NEW DELHI — The Supreme Court has constituted a special bench for an urgent hearing on Monday regarding the felling of trees in Mumbai’s Aarey to set up a Metro car shed which is being opposed by green activists and a section of people, including residents.
The apex court decided on Sunday to register as public interest litigation a letter addressed to Chief Justice of India Ranjan Gogoi by a law student Rishav Ranjan seeking a stay on the cutting of trees.
A notice was posted on the Supreme Court website about holding the urgent hearing.
“Take notice that a special bench has been constituted to hear the matter tomorrow i.e October 7, 2019 at 10.00 AM on the basis of a letter dated October 6, 2019 addressed by Rishav Ranjan with regard to felling of trees in Aarey forest, state of Maharashtra which has been registered as a public interest litigation,” the notice said.
The letter sent to the CJI by Rishav Ranjan on behalf a student delegation on Sunday comes two days after the Bombay High Court refused to declare Aarey Colony a forest and declined to quash the Mumbai municipal corporation’s decision to allow felling of over 2,600 trees in the green zone to set up a metro carshed.
The letter states, “As we write this letter to you the Mumbai authorities continue to kill the lungs of Mumbai i.e Aarey forest by clearing of trees near Mithi river bank and according to news reports 1,500 trees have already been cleared by the authorities.
“Not only this but our friends are put in jail who were peacefully organising a vigil against the acts of the Municipal Corporation of Greater Mumbai (MCGM) with Mumbai Metro Rail Corporation (MMRC) at the site.”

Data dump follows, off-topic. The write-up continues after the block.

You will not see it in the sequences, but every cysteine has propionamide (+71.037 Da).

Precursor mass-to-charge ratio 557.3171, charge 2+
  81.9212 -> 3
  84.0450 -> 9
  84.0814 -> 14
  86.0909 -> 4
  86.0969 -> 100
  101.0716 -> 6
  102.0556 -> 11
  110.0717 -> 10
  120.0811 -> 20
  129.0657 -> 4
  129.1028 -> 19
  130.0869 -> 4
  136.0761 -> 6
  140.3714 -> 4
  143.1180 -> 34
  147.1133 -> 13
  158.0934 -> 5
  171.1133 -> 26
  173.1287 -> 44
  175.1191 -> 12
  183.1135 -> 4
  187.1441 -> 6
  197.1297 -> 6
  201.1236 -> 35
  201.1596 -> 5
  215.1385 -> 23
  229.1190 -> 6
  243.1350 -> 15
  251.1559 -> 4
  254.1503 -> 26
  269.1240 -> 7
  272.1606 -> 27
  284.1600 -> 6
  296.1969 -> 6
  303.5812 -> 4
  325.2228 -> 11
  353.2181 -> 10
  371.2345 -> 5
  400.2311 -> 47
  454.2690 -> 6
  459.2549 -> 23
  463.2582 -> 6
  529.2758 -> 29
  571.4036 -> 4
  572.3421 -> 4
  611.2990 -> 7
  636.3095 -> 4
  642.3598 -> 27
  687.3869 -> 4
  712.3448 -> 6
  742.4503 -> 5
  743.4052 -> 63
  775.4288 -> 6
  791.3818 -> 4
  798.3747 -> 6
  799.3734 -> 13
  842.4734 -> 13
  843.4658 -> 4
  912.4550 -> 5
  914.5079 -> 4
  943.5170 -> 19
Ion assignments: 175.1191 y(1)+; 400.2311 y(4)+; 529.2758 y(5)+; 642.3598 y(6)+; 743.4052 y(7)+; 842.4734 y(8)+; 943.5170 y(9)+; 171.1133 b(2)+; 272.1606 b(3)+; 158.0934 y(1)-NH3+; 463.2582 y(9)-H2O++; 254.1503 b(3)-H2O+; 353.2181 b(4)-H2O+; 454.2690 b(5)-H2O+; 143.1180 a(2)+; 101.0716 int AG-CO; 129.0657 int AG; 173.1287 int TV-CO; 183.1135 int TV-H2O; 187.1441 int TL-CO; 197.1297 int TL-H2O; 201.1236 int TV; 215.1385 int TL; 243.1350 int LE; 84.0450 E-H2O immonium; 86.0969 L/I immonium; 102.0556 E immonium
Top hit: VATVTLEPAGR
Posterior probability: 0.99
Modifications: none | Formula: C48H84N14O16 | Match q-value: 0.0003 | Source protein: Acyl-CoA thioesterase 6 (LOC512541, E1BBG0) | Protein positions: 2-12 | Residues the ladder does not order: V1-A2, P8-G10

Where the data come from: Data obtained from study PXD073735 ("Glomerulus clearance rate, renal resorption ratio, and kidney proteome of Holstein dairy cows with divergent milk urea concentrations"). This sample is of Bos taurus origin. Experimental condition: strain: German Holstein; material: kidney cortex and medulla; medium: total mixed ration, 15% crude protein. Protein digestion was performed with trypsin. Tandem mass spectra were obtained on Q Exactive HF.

The students in their letter have requested the Supreme Court “to exercise its epistolary jurisdiction to protect Aarey without getting into technicalities as there was no time for preparation of a proper appeal petition and cover the scars of these young activists who are responsible citizens standing for serious environmental concerns”.
It also said that the students have moved the apex court as the Bombay High Court rejected the bail plea of 29 activists who had participated in the “peaceful vigil” against the tree-felling and have been detained by Mumbai police.
The letter has alleged that the student-activists were abused and manhandled by the Mumbai Police which has booked them for the offences of ‘assault on a public servant to deter him from discharging his duty’ and ‘unlawful assembly’ under the IPC.
According to the letter, Aarey forest is located adjacent to the Sanjay Gandhi National Park and has five lakh trees.
The trees were proposed to be cut for Mumbai metro-3 project and specifically for the construction of a car shed, it said and added that the high court refused to recognise Aarey as a forest or declare it as an ecological sensitive issue because of jurisdictional limits.
The police on Saturday imposed Section 144 of the Criminal Procedure Code in Aarey, restricting movements and gathering of groups, and cordoned off the area.